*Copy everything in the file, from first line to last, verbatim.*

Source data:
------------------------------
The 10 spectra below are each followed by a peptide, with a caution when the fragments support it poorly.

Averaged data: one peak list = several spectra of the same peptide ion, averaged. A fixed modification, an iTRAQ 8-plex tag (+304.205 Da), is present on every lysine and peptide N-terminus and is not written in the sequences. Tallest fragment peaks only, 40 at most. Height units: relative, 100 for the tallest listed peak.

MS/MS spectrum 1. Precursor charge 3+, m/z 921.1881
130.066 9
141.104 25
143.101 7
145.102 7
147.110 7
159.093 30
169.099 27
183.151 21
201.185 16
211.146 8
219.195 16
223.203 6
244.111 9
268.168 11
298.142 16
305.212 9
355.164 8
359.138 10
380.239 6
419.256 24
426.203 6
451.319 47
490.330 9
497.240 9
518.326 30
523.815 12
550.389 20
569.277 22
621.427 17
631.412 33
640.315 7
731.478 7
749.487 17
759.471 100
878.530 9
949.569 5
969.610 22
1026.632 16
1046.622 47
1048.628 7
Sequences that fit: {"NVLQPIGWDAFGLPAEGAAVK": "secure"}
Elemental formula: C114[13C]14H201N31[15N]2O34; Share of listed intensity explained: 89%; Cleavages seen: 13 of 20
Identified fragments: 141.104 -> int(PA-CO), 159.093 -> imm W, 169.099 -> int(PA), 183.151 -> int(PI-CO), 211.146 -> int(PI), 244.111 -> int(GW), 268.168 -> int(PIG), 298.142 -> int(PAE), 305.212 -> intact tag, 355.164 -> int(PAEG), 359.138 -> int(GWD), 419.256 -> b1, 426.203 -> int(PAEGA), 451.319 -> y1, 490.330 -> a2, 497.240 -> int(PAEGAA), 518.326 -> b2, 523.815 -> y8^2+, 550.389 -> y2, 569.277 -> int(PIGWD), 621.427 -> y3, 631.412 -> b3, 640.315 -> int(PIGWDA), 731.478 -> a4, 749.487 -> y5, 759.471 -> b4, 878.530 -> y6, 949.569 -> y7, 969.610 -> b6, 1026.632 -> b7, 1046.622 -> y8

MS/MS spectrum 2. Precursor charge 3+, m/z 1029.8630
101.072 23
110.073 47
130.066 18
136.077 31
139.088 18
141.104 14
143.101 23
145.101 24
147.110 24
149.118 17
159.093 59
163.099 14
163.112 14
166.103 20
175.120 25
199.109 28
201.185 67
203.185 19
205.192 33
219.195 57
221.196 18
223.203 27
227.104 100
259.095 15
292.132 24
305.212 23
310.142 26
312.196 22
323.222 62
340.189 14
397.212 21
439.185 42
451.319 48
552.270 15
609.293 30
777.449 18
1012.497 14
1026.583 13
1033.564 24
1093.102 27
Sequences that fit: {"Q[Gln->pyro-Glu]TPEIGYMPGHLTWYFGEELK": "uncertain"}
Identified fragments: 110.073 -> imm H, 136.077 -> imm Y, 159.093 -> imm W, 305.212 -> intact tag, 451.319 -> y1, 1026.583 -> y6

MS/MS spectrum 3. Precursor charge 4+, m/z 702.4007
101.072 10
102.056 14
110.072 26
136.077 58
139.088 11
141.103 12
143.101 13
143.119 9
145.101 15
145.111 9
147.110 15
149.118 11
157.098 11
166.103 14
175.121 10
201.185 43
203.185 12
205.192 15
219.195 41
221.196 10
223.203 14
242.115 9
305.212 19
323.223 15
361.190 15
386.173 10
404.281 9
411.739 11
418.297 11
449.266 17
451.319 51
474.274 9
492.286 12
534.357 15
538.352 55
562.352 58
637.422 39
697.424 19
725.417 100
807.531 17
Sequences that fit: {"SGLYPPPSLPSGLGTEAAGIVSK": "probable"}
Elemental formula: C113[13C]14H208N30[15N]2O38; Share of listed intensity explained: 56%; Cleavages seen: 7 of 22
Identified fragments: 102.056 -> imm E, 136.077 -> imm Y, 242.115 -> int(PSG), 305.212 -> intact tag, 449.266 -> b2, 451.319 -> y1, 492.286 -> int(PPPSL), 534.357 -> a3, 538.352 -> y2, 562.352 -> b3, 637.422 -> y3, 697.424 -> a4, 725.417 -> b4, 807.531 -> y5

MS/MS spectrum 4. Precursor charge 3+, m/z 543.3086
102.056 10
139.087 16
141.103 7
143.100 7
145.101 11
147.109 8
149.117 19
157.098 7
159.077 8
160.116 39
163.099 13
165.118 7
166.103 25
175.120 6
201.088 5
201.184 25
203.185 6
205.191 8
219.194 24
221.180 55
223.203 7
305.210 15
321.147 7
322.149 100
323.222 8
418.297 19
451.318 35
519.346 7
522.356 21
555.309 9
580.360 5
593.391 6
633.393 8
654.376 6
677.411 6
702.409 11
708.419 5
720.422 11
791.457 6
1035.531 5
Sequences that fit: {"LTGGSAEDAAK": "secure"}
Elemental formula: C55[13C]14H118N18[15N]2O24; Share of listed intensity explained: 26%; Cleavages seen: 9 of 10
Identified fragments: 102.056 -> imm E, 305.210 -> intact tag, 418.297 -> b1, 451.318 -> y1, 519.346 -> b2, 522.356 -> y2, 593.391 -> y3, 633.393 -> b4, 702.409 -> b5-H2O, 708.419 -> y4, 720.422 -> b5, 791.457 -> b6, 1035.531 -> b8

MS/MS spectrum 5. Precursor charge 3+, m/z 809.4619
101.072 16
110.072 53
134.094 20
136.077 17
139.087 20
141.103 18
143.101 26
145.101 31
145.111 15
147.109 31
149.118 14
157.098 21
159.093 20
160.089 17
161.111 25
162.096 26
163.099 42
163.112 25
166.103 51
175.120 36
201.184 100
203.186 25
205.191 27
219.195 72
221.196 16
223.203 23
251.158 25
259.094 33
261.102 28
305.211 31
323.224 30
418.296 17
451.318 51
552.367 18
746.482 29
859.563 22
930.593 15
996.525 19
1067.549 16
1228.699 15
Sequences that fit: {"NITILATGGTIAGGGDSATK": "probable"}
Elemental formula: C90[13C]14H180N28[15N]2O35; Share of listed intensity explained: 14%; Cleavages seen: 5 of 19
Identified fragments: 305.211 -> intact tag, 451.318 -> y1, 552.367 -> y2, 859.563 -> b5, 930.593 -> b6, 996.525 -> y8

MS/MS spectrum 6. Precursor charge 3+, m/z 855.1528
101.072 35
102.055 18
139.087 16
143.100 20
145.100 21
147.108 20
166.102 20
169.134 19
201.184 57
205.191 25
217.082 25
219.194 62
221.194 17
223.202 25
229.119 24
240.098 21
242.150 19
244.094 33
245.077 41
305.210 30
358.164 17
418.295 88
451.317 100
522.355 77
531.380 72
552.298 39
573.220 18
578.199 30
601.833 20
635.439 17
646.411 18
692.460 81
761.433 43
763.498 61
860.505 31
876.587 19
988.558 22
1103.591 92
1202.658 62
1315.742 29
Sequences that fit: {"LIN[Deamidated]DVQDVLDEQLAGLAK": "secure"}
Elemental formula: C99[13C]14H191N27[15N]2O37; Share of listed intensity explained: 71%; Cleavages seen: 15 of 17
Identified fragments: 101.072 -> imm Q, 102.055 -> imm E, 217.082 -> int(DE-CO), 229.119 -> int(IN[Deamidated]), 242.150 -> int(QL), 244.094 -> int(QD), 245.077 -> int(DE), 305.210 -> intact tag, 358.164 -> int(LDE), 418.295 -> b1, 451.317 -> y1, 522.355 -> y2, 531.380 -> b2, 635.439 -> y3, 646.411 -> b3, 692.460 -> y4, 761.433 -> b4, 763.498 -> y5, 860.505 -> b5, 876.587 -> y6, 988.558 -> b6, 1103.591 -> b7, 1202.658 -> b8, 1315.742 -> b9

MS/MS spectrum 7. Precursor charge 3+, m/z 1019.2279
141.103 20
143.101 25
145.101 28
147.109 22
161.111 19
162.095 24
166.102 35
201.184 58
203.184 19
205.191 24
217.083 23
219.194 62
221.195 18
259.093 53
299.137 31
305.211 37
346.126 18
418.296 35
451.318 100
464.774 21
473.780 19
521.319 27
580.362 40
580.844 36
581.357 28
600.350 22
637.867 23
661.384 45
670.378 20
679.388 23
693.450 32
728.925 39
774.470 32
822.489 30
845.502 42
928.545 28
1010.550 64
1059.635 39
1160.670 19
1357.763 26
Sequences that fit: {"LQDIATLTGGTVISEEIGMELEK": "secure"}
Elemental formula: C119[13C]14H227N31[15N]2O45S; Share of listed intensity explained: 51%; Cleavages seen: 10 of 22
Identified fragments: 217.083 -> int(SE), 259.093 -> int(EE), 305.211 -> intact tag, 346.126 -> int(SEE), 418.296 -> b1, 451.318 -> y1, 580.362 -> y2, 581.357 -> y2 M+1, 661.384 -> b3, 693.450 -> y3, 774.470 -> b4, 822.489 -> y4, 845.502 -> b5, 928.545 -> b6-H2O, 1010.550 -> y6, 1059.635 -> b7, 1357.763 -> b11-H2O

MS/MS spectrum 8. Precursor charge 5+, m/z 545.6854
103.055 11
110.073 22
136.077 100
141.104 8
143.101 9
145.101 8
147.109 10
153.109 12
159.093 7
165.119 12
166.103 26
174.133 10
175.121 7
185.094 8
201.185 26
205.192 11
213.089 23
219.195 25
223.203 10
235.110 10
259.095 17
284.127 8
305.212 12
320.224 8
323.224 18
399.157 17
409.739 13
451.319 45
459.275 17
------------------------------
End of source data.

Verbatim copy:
The 10 spectra below are each followed by a peptide, with a caution when the fragments support it poorly.

Averaged data: one peak list = several spectra of the same peptide ion, averaged. A fixed modification, an iTRAQ 8-plex tag (+304.205 Da), is present on every lysine and peptide N-terminus and is not written in the sequences. Tallest fragment peaks only, 40 at most. Height units: relative, 100 for the tallest listed peak.

MS/MS spectrum 1. Precursor charge 3+, m/z 921.1881
130.066 9
141.104 25
143.101 7
145.102 7
147.110 7
159.093 30
169.099 27
183.151 21
201.185 16
211.146 8
219.195 16
223.203 6
244.111 9
268.168 11
298.142 16
305.212 9
355.164 8
359.138 10
380.239 6
419.256 24
426.203 6
451.319 47
490.330 9
497.240 9
518.326 30
523.815 12
550.389 20
569.277 22
621.427 17
631.412 33
640.315 7
731.478 7
749.487 17
759.471 100
878.530 9
949.569 5
969.610 22
1026.632 16
1046.622 47
1048.628 7
Sequences that fit: {"NVLQPIGWDAFGLPAEGAAVK": "secure"}
Elemental formula: C114[13C]14H201N31[15N]2O34; Share of listed intensity explained: 89%; Cleavages seen: 13 of 20
Identified fragments: 141.104 -> int(PA-CO), 159.093 -> imm W, 169.099 -> int(PA), 183.151 -> int(PI-CO), 211.146 -> int(PI), 244.111 -> int(GW), 268.168 -> int(PIG), 298.142 -> int(PAE), 305.212 -> intact tag, 355.164 -> int(PAEG), 359.138 -> int(GWD), 419.256 -> b1, 426.203 -> int(PAEGA), 451.319 -> y1, 490.330 -> a2, 497.240 -> int(PAEGAA), 518.326 -> b2, 523.815 -> y8^2+, 550.389 -> y2, 569.277 -> int(PIGWD), 621.427 -> y3, 631.412 -> b3, 640.315 -> int(PIGWDA), 731.478 -> a4, 749.487 -> y5, 759.471 -> b4, 878.530 -> y6, 949.569 -> y7, 969.610 -> b6, 1026.632 -> b7, 1046.622 -> y8

MS/MS spectrum 2. Precursor charge 3+, m/z 1029.8630
101.072 23
110.073 47
130.066 18
136.077 31
139.088 18
141.104 14
143.101 23
145.101 24
147.110 24
149.118 17
159.093 59
163.099 14
163.112 14
166.103 20
175.120 25
199.109 28
201.185 67
203.185 19
205.192 33
219.195 57
221.196 18
223.203 27
227.104 100
259.095 15
292.132 24
305.212 23
310.142 26
312.196 22
323.222 62
340.189 14
397.212 21
439.185 42
451.319 48
552.270 15
609.293 30
777.449 18
1012.497 14
1026.583 13
1033.564 24
1093.102 27
Sequences that fit: {"Q[Gln->pyro-Glu]TPEIGYMPGHLTWYFGEELK": "uncertain"}
Identified fragments: 110.073 -> imm H, 136.077 -> imm Y, 159.093 -> imm W, 305.212 -> intact tag, 451.319 -> y1, 1026.583 -> y6

MS/MS spectrum 3. Precursor charge 4+, m/z 702.4007
101.072 10
102.056 14
110.072 26
136.077 58
139.088 11
141.103 12
143.101 13
143.119 9
145.101 15
145.111 9
147.110 15
149.118 11
157.098 11
166.103 14
175.121 10
201.185 43
203.185 12
205.192 15
219.195 41
221.196 10
223.203 14
242.115 9
305.212 19
323.223 15
361.190 15
386.173 10
404.281 9
411.739 11
418.297 11
449.266 17
451.319 51
474.274 9
492.286 12
534.357 15
538.352 55
562.352 58
637.422 39
697.424 19
725.417 100
807.531 17
Sequences that fit: {"SGLYPPPSLPSGLGTEAAGIVSK": "probable"}
Elemental formula: C113[13C]14H208N30[15N]2O38; Share of listed intensity explained: 56%; Cleavages seen: 7 of 22
Identified fragments: 102.056 -> imm E, 136.077 -> imm Y, 242.115 -> int(PSG), 305.212 -> intact tag, 449.266 -> b2, 451.319 -> y1, 492.286 -> int(PPPSL), 534.357 -> a3, 538.352 -> y2, 562.352 -> b3, 637.422 -> y3, 697.424 -> a4, 725.417 -> b4, 807.531 -> y5

MS/MS spectrum 4. Precursor charge 3+, m/z 543.3086
102.056 10
139.087 16
141.103 7
143.100 7
145.101 11
147.109 8
149.117 19
157.098 7
159.077 8
160.116 39
163.099 13
165.118 7
166.103 25
175.120 6
201.088 5
201.184 25
203.185 6
205.191 8
219.194 24
221.180 55
223.203 7
305.210 15
321.147 7
322.149 100
323.222 8
418.297 19
451.318 35
519.346 7
522.356 21
555.309 9
580.360 5
593.391 6
633.393 8
654.376 6
677.411 6
702.409 11
708.419 5
720.422 11
791.457 6
1035.531 5
Sequences that fit: {"LTGGSAEDAAK": "secure"}
Elemental formula: C55[13C]14H118N18[15N]2O24; Share of listed intensity explained: 26%; Cleavages seen: 9 of 10
Identified fragments: 102.056 -> imm E, 305.210 -> intact tag, 418.297 -> b1, 451.318 -> y1, 519.346 -> b2, 522.356 -> y2, 593.391 -> y3, 633.393 -> b4, 702.409 -> b5-H2O, 708.419 -> y4, 720.422 -> b5, 791.457 -> b6, 1035.531 -> b8

MS/MS spectrum 5. Precursor charge 3+, m/z 809.4619
101.072 16
110.072 53
134.094 20
136.077 17
139.087 20
141.103 18
143.101 26
145.101 31
145.111 15
147.109 31
149.118 14
157.098 21
159.093 20
160.089 17
161.111 25
162.096 26
163.099 42
163.112 25
166.103 51
175.120 36
201.184 100
203.186 25
205.191 27
219.195 72
221.196 16
223.203 23
251.158 25
259.094 33
261.102 28
305.211 31
323.224 30
418.296 17
451.318 51
552.367 18
746.482 29
859.563 22
930.593 15
996.525 19
1067.549 16
1228.699 15
Sequences that fit: {"NITILATGGTIAGGGDSATK": "probable"}
Elemental formula: C90[13C]14H180N28[15N]2O35; Share of listed intensity explained: 14%; Cleavages seen: 5 of 19
Identified fragments: 305.211 -> intact tag, 451.318 -> y1, 552.367 -> y2, 859.563 -> b5, 930.593 -> b6, 996.525 -> y8

MS/MS spectrum 6. Precursor charge 3+, m/z 855.1528
101.072 35
102.055 18
139.087 16
143.100 20
145.100 21
147.108 20
166.102 20
169.134 19
201.184 57
205.191 25
217.082 25
219.194 62
221.194 17
223.202 25
229.119 24
240.098 21
242.150 19
244.094 33
245.077 41
305.210 30
358.164 17
418.295 88
451.317 100
522.355 77
531.380 72
552.298 39
573.220 18
578.199 30
601.833 20
635.439 17
646.411 18
692.460 81
761.433 43
763.498 61
860.505 31
876.587 19
988.558 22
1103.591 92
1202.658 62
1315.742 29
Sequences that fit: {"LIN[Deamidated]DVQDVLDEQLAGLAK": "secure"}
Elemental formula: C99[13C]14H191N27[15N]2O37; Share of listed intensity explained: 71%; Cleavages seen: 15 of 17
Identified fragments: 101.072 -> imm Q, 102.055 -> imm E, 217.082 -> int(DE-CO), 229.119 -> int(IN[Deamidated]), 242.150 -> int(QL), 244.094 -> int(QD), 245.077 -> int(DE), 305.210 -> intact tag, 358.164 -> int(LDE), 418.295 -> b1, 451.317 -> y1, 522.355 -> y2, 531.380 -> b2, 635.439 -> y3, 646.411 -> b3, 692.460 -> y4, 761.433 -> b4, 763.498 -> y5, 860.505 -> b5, 876.587 -> y6, 988.558 -> b6, 1103.591 -> b7, 1202.658 -> b8, 1315.742 -> b9

MS/MS spectrum 7. Precursor charge 3+, m/z 1019.2279
141.103 20
143.101 25
145.101 28
147.109 22
161.111 19
162.095 24
166.102 35
201.184 58
203.184 19
205.191 24
217.083 23
219.194 62
221.195 18
259.093 53
299.137 31
305.211 37
346.126 18
418.296 35
451.318 100
464.774 21
473.780 19
521.319 27
580.362 40
580.844 36
581.357 28
600.350 22
637.867 23
661.384 45
670.378 20
679.388 23
693.450 32
728.925 39
774.470 32
822.489 30
845.502 42
928.545 28
1010.550 64
1059.635 39
1160.670 19
1357.763 26
Sequences that fit: {"LQDIATLTGGTVISEEIGMELEK": "secure"}
Elemental formula: C119[13C]14H227N31[15N]2O45S; Share of listed intensity explained: 51%; Cleavages seen: 10 of 22
Identified fragments: 217.083 -> int(SE), 259.093 -> int(EE), 305.211 -> intact tag, 346.126 -> int(SEE), 418.296 -> b1, 451.318 -> y1, 580.362 -> y2, 581.357 -> y2 M+1, 661.384 -> b3, 693.450 -> y3, 774.470 -> b4, 822.489 -> y4, 845.502 -> b5, 928.545 -> b6-H2O, 1010.550 -> y6, 1059.635 -> b7, 1357.763 -> b11-H2O

MS/MS spectrum 8. Precursor charge 5+, m/z 545.6854
103.055 11
110.073 22
136.077 100
141.104 8
143.101 9
145.101 8
147.109 10
153.109 12
159.093 7
165.119 12
166.103 26
174.133 10
175.121 7
185.094 8
201.185 26
205.192 11
213.089 23
219.195 25
223.203 10
235.110 10
259.095 17
284.127 8
305.212 12
320.224 8
323.224 18
399.157 17
409.739 13
451.319 45
459.275 17